The Kinderwagon is a new tandem, stadium-style seating, double stroller that is not only lightweight but complete with a compact umbrella fold.
First, we want to start by saying that the instruction manual is not very detailed. While the stroller was mostly put together right out of the box, we are still not sure if we put the canopy in the correct position. That being said, we attached the canopy higher up on the frame to give each child the most headroom. Second, when you take the Kinderwagon out of the box the first time, we want to warn you that it will be very, very hard to open the stroller. While opening it should be easy to do, the stroller was very stiff since it was new. At first, we didn’t even think it would open. We had to loosen up the joints by opening up and closing the frame over and over. Full disclosure: my husband was the one to finally get it open. Luckily, this stiffness doesn’t last long. As you use the stroller, it becomes easier and easier to unfold.
Now that those two pieces of key information are out of the way, let’s get to the seats. Like we stated at the beginning, this is a front-back stroller with stadium-seating. That means that the rear seat is higher than the front seat to insure both riders have a view. The front seat is 11″ wide with a very short seat back of 16″. Your taller toddlers will still fit in the seat though because it has a very tall measurement of 32″ from the seat back to the top of the canopy. Well, at least to where we put the canopy! There is a padded, 5-point harness for safety and a two-position leg rest. The front seat also sports a non-removable, padded, baby bumper bar. Since there is a back seat to take into account, the front seat has a very slight recline. We hate to even call it a reclining seat since it goes back about 1 inch. It’s a two-handed recline that is not the easiest to do and since it’s only an inch, we think most people won’t even bother with it.
The rear seat is a little bigger being 13″ wide but it is where you will place your smaller child since it has a deeper recline. The rear seat has the same short 16″ seatback and a seat back to canopy clearance of 27″. There is a padded, 5-point harness and a fabric footrest for your child’s safety and comfort. The back seat has a 3-position recline. We aren’t crazy about the recline since we have to use two hands and we find ourselves fumbling with it to get it in the position we want. The manufacturer states that the rear seat can accommodate a newborn but we would not recommend it since it only reclines half-way back and not flat.
Both seats have a weight capacity of 40 lbs and share a large canopy. While the canopy is large, it is still not large enough to shade the front rider completely. A canopy extension would be needed for full sun protection for both riders. We do like that it sports two peek-a-boo windows to keep an eye on your tots at different angles.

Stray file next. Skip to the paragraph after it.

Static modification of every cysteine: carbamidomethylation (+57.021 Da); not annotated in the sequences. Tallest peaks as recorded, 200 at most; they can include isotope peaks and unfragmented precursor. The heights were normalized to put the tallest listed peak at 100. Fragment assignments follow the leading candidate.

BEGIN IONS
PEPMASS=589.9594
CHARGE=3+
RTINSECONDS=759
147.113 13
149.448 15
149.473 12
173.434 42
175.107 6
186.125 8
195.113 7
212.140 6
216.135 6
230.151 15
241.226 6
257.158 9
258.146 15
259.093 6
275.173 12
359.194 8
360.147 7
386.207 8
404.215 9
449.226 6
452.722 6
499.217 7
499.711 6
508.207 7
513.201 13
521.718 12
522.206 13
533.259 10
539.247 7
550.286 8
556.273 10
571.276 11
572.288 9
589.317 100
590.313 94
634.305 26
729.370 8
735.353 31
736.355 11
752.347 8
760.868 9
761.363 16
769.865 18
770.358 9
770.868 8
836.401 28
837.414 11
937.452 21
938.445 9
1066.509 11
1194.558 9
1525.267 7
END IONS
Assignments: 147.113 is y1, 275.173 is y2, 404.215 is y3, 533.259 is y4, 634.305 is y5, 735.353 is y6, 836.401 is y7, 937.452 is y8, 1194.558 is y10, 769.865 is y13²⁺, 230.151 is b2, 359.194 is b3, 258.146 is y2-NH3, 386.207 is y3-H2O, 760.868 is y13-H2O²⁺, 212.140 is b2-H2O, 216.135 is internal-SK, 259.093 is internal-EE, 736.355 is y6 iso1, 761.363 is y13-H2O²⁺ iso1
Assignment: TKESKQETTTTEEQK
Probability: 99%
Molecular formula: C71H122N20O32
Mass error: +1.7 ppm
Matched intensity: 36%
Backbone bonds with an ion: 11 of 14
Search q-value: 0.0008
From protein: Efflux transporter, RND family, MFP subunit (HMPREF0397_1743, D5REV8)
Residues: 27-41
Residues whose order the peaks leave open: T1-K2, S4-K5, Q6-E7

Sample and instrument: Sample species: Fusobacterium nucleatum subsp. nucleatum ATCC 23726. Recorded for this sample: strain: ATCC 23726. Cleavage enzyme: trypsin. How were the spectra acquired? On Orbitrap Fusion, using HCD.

There is no baby or parent tray on the stroller but there is a parent cup holder on the side of the frame. Under the seat, there is a medium-sized basket that has to be accessed from the side. It will fit a medium sized diaper bag or a very flat, large bag. It’s also nice that the stroller comes with a small, matching diaper bag that you can hang from the side of the stroller or keep in the basket. You can’t hang it from the handles though because it would be in the rear rider’s way.
The Kinderwagon sports two separate handlebars that are taller than most at 42″ from ground to handles to prevent the dreaded stroller hunch. While they are tall, they are still not good for taller parents with a long stride because they don’t extend away from the stroller enough. The handles go up but not out and will not prevent you from kicking the frame of the stroller even with a standard stride.
This double stroller rolls on 6 1/2 inch wheels. The front wheels swivel but have the ability to lock straight for better handling of a bit bumpier terrain. There is a suspension system to absorb some of the bumps and the rear wheels have a one-step, flip-flop friendly brake that is easy to do.
The maneuverability is okay on the Kinderwagon. It is definitely a two-handed push but we were able to navigate it on smooth surfaces with no problem. Just know that with the separate handlebars, this isn’t a stroller that you will zip along with one hand fully loaded. It performs well on flat surfaces but since it is still a lightweight, umbrella stroller it can be a little tricky over grass, rocks or playground mulch. Our main problem was that we found ourselves kicking the back of the frame quite frequently on long walks.
Folding the stroller is similar to the other popular umbrella strollers on the market. Lift up the rear footstep with your foot. Step down on the side footstep and fold the handles forward. Very simple. There is a manual locking strap but we did find that it rarely stays locked. It is just a strap with holes that is supposed to hook on a knob but again it doesn’t stay.
We love the size and weight of the folded stroller making it great for travel. It weighs in at a very lightweight 21 1/2 lbs and, yes, we weighed it! Very light for a double!!
Unfolding the stroller is rather easy once the stroller is used a few times and loosens up. Pull up on the handles and step down on the rear footplate until it locks into place.
The Kinderwagon retails for $300 making it a more budget-friendly double stroller than some. While we aren’t crazy about kicking the frame or the reclines on the seats, it is good for travel because of the compact, lightweight fold.
To watch our full video review of the Kinderwagon, click the video below:
*Thanks to Kinderwagon for providing us with the stroller for review.